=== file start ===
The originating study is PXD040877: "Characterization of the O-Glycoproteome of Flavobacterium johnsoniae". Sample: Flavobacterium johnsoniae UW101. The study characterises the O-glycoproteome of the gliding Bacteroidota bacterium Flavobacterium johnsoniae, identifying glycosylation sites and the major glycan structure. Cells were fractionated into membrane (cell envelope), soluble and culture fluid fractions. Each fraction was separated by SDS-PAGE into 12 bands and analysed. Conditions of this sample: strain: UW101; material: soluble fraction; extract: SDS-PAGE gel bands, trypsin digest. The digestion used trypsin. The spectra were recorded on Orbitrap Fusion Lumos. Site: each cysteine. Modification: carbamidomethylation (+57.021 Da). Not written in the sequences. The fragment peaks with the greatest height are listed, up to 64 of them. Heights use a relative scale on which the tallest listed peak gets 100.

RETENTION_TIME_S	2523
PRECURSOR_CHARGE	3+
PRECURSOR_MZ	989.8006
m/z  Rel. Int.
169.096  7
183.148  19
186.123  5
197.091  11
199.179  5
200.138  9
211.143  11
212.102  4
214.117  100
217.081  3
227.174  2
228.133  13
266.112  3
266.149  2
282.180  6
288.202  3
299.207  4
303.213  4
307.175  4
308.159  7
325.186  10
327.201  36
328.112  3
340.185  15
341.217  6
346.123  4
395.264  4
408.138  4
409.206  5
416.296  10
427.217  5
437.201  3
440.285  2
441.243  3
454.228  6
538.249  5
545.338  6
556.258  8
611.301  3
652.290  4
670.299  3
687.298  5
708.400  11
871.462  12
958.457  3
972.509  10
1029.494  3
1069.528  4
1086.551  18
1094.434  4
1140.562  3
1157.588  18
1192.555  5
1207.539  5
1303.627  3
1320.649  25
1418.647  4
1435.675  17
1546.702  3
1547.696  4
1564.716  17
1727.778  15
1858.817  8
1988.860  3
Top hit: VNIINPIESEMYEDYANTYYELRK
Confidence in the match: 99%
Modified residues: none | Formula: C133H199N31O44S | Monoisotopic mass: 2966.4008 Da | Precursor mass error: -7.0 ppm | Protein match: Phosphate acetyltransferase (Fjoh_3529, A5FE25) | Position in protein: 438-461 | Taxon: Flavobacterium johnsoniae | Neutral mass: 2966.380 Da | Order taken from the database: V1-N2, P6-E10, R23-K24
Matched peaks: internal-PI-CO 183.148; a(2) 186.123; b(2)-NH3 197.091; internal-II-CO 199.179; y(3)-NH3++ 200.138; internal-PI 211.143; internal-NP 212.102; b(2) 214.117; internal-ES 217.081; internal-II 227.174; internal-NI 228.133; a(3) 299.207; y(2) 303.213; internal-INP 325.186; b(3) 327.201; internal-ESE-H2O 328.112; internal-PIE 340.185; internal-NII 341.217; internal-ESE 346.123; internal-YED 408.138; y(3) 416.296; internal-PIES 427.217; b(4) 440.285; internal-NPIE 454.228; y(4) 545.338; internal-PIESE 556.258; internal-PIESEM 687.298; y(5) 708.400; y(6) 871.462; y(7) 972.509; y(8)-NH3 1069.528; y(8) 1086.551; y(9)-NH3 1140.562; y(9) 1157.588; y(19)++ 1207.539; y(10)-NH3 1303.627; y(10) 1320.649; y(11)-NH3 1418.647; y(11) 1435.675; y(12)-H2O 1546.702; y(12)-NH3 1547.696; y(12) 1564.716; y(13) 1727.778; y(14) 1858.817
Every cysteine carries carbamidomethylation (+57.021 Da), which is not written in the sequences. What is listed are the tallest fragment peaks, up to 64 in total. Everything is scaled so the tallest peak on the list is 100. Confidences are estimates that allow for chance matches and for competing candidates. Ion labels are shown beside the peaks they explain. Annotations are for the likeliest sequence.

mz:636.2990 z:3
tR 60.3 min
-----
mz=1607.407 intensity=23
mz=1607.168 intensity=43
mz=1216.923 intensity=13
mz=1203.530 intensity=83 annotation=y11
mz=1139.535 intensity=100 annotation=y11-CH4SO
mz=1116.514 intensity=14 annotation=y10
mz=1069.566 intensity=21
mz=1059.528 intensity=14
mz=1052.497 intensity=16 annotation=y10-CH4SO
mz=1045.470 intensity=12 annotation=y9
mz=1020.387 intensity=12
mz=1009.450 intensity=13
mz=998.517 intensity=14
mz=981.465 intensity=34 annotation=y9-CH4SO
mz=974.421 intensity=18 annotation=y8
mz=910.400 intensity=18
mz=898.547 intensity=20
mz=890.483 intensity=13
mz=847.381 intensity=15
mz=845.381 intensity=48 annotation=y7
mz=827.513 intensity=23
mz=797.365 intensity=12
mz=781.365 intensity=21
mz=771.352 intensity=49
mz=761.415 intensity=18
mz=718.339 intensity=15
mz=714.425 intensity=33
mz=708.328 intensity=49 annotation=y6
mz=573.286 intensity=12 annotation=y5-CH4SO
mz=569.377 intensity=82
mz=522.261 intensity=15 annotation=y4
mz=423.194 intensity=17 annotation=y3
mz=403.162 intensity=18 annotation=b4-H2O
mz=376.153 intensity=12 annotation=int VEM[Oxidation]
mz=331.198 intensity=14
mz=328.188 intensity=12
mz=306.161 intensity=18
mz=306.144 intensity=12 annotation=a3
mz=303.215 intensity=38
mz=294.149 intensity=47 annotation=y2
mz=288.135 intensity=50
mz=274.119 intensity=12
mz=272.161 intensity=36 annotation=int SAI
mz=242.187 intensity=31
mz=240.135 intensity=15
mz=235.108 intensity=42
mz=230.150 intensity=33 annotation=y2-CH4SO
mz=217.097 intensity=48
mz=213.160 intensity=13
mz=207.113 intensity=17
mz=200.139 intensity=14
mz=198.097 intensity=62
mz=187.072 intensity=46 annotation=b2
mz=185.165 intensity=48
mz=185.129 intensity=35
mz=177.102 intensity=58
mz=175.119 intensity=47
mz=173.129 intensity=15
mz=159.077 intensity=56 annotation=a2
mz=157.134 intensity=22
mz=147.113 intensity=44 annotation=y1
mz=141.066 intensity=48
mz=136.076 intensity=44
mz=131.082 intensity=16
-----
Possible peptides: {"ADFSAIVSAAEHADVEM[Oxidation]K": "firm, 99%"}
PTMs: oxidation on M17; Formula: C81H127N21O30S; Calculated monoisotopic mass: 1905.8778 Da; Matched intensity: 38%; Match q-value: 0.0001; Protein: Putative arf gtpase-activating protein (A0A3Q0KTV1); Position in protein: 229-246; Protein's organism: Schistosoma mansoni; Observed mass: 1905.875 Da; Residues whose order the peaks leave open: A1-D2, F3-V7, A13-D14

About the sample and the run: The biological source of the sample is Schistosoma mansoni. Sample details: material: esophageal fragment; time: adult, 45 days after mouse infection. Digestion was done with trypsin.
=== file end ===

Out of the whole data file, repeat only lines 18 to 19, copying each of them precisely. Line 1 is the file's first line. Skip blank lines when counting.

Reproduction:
266.112  3
266.149  2